A common saying in the water treatment industry is that cooling tower manufacturers do not know (or care) about water treatment. Likewise, the cooling tower manufacturer says he knows how to cool water and does not address water treatment.
"Should filters be used on cooling water systems?" is a question I am
often asked. So what do I say? Well, it depends on a number of
considerations, but my first response is absolutely an unqualified
"Yes." Filters are a cost-effective investment. Filters remove
suspended solids from the cooling water and thus reduce many problems.
So, what are these considerations?
"Do all closed chilled water systems need water treatment?" is a
question I have been asked numerous times. Why is it asked? Well, I
know of persons who have been in charge of closed chilled water systems
that do not use any water treatment chemicals whatsoever -- and operate
An oxidizing microbiocide is as any chemical that is an oxidizing
agent. They are chemicals that kill and destroy not only the
microorganism but also the nutrients found in cooling water. Their
action is essentially "wet oxidation" or "burning" under water. No
microbiological organism is immune to this action -- provided that the
oxidizing biocide can reach the microorganisms.
Cooling water microbiological control is important all year long -- and
even more important during the warm days of summer. This is not only
due to warmer water temperatures but also due to more nutrients and
microbiological organisms entering the cooling tower system from the
What is MIC? It stands for microbiologically influenced corrosion --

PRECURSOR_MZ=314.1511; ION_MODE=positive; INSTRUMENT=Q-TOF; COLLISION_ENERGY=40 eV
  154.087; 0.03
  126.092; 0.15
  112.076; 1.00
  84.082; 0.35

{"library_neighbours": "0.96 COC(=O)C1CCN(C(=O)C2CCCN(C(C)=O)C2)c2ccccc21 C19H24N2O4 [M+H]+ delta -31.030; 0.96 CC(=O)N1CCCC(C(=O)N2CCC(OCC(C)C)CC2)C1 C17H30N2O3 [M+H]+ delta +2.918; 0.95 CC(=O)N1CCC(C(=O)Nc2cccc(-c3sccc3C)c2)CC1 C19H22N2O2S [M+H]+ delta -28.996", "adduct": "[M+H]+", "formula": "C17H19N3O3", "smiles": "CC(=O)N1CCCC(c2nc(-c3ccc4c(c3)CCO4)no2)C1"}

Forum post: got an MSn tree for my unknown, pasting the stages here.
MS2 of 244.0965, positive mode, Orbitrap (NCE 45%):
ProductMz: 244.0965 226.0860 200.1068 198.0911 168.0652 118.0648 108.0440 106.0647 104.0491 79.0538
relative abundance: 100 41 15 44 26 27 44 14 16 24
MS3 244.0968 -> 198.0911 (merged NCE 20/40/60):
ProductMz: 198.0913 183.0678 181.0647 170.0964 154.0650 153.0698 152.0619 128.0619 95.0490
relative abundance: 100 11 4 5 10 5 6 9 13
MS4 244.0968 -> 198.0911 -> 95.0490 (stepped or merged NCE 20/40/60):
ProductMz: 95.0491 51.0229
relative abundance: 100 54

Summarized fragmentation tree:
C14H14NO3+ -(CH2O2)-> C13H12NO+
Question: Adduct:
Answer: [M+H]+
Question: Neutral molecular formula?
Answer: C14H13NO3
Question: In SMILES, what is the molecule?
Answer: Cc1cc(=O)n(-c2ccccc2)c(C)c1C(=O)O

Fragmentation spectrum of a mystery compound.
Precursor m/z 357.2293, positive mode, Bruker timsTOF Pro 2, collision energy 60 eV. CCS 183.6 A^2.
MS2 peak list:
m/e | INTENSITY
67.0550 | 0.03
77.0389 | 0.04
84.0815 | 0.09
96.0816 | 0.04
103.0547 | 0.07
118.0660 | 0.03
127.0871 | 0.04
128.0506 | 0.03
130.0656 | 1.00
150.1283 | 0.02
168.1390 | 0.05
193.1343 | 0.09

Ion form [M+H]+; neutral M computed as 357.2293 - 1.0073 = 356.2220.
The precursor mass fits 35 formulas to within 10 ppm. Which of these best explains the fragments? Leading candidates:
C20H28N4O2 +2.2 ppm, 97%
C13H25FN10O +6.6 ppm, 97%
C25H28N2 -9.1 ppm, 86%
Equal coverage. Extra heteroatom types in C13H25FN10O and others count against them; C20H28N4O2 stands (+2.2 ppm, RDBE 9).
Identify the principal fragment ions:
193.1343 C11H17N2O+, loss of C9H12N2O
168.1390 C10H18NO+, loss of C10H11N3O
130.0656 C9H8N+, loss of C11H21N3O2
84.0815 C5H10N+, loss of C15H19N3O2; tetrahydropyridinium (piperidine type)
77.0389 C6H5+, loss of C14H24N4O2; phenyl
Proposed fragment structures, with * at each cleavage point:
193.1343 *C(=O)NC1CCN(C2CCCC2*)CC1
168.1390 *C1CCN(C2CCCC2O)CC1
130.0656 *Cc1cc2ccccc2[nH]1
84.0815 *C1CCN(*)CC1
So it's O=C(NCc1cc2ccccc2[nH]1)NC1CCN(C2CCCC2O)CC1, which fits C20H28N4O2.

yes, corrosion in water systems due to microbiological organisms. These
microbes do not "eat" metals such as mild steel, stainless steel,
copper alloys or galvanized steels. Rather, they produce byproducts
that are corrosive to these metals.
Cooling tower water systems are composed of three major sections:
cooling tower, chiller or heat exchangers, and piping. Each section
must be considered when designing a cooling tower water system. Often,
initial capital cost of equipment is a strong driving force. Little, if
any, water treatment costs are incorporated in the design and equipment
Part 1 identified the steps in setting up a
corrosion monitoring program, including the use of corrosion coupons. Two additional corrosion-monitoring techniques are available: electric
resistance (ER) and linear polarization resistance (LPR). In Part 2, I'll look at these methods in detail.
These are some of the common questions end users and owners often ask.
However, often they are asked after equipment replacement has occurred
or about to be due to corrosion. Here, I hope to
provide you some guidelines and helpful advice for corrosion testing of
the components in your cooling water system so that they will last